Pakistanis fear becoming isolated
ISLAMABAD, Pakistan — As U.S. frustration with Pakistan’s six-month blockade of Afghanistan-bound supplies became painfully apparent Monday at the NATO summit in Chicago, Pakistanis are growing worried that their government’s negotiating strategy could cost their country millions of dollars in American aid and jeopardize its prospects for a voice in Afghanistan’s postwar future.
For weeks, U.S. and Pakistani officials have been negotiating a new set of transit fees that would pave the way for the reopening of routes that NATO convoys used to ferry fuel and nonlethal supplies from the southern port of Karachi to the Afghan border. Pakistan shut down the routes after U.S. airstrikes mistakenly killed 24 Pakistani soldiers along the Afghan border in November.
NATO invited President Asif Ali Zardari to the summit, believing a breakthrough in those talks was at hand. Instead, Pakistan has insisted on an increase in transit charges from $250 to as much as $5,000 per vehicle, a demand that has infuriated U.S. officials. Both sides say they are continuing to negotiate, but the Americans have made it clear that their patience with Pakistan is wearing thin.
Zardari’s embattled ruling party, the Pakistan People’s Party, is heading into a turbulent election season. Many analysts believe he is avoiding a deal in order to appease opposition parties and influential right-wing mullahs who adamantly oppose the NATO convoys traveling through Pakistan.
His reluctance to reach an accord on a fee increase more palatable to the Americans could cause lasting damage to relations with the U.S. and other NATO nations. One measure under consideration in Congress would freeze $650 million in Coalition Support Fund payments — reimbursements for costs incurred by Pakistan in battling militants — until Islamabad reopens the routes.
“Perhaps it’s too late in the game for Pakistanis to wrap their heads around the idea that the U.S. isn’t the ‘Big Bad Wolf’ that they’ve been told it is,” wrote columnist Cyril Almeida in the Pakistani newspaper Dawn this weekend. “But we could do ourselves a favor and begin to realize that Pakistan, as articulated by the paranoid and the insecure, is a ‘Danger to Itself.’ ”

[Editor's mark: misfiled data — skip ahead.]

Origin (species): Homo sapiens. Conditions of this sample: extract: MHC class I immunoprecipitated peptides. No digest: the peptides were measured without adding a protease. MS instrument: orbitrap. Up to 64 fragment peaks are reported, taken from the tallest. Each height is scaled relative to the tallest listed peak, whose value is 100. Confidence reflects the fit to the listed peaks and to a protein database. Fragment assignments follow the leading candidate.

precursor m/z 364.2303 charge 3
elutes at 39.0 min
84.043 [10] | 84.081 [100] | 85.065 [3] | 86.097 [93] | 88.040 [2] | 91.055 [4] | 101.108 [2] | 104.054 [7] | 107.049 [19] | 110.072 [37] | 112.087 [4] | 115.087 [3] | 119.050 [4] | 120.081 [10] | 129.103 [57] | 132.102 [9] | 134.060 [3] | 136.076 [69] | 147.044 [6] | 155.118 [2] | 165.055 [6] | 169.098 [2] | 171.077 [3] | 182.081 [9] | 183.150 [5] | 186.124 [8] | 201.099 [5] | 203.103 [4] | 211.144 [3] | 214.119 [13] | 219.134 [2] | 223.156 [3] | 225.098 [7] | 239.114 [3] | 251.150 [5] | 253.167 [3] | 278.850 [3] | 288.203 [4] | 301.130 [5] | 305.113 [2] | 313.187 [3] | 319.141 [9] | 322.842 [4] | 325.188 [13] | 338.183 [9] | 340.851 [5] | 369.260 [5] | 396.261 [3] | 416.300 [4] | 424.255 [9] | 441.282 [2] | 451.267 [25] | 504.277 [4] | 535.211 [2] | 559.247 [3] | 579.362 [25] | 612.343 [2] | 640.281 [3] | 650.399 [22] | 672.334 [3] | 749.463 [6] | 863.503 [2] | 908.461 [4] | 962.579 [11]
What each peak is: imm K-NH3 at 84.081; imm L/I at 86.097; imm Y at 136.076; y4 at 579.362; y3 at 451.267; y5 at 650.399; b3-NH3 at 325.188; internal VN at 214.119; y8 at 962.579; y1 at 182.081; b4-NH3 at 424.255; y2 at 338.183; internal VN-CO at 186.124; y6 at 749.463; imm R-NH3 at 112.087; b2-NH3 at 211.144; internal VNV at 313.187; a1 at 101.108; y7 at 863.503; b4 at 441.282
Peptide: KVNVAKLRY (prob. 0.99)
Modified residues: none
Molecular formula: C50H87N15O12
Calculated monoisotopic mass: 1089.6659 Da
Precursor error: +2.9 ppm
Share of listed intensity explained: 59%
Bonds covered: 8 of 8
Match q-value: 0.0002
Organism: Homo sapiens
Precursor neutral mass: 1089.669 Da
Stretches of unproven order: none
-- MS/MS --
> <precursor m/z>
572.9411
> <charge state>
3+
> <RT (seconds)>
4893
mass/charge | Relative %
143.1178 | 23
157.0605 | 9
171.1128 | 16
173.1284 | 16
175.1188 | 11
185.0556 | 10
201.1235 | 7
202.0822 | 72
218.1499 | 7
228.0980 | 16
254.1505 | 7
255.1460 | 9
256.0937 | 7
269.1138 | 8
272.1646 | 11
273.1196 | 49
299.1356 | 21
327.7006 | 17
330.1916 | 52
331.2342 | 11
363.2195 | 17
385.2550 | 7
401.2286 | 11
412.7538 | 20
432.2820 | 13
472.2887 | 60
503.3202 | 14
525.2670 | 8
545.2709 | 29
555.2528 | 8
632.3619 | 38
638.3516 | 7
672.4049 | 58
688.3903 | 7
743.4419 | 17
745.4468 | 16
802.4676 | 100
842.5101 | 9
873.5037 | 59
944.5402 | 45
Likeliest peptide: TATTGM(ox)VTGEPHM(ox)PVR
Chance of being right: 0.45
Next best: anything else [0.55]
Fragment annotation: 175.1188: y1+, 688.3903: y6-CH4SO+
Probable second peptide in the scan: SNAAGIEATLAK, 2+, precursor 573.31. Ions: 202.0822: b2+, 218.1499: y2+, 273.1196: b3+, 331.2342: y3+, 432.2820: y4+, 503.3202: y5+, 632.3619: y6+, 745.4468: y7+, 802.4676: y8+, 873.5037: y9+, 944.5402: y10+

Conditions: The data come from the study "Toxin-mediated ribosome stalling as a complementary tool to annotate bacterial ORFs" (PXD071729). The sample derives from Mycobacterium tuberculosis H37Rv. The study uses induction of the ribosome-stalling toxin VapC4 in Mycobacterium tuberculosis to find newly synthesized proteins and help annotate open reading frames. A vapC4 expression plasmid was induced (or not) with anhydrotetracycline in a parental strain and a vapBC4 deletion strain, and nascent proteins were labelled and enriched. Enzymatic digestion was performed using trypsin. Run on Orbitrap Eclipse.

Though most Pakistanis believe that domestic political considerations have influenced Zardari’s handling of the supply issue, his inability to tackle the country’s tattered economy or improve the quality of life for millions of Pakistanis means he and his party remain particularly vulnerable as election season approaches. Losing millions of dollars in aid will only increase that weakness, observers say.
Cutoffs in U.S. aid, Pakistan’s Daily Times newspaper wrote in an editorial published Sunday, “would exacerbate Pakistan’s difficulties in a cash-strapped environment, reducing it to relying purely on its own resources for the continuing fight against terrorism.”
The U.S. needs Pakistan’s help in facilitating talks between Afghan officials and the Afghan Taliban leaders, many of whom are based in Pakistan. The Americans also see Islamabad as an important — though difficult — counter-terrorism ally. Nevertheless, President Obama clearly displayed his unhappiness with Zardari in Chicago by publicly thanking Central Asian nations that allow supplies to flow to Afghanistan while making no mention of Pakistan.
Pakistani officials have stressed that they do not want to be perceived by the U.S. and the West as an impediment to resolving the 10-year conflict in Afghanistan, and have grown increasingly concerned about being brushed aside as the U.S. withdraws its troops by the end of 2014.
“They want to stay relevant, especially once the U.S. begins withdrawing forces from Afghanistan,” said Talat Masood, a security analyst and retired Pakistani lieutenant general. “There’s this worry that they would start to get isolated, that they would not be part of the process.”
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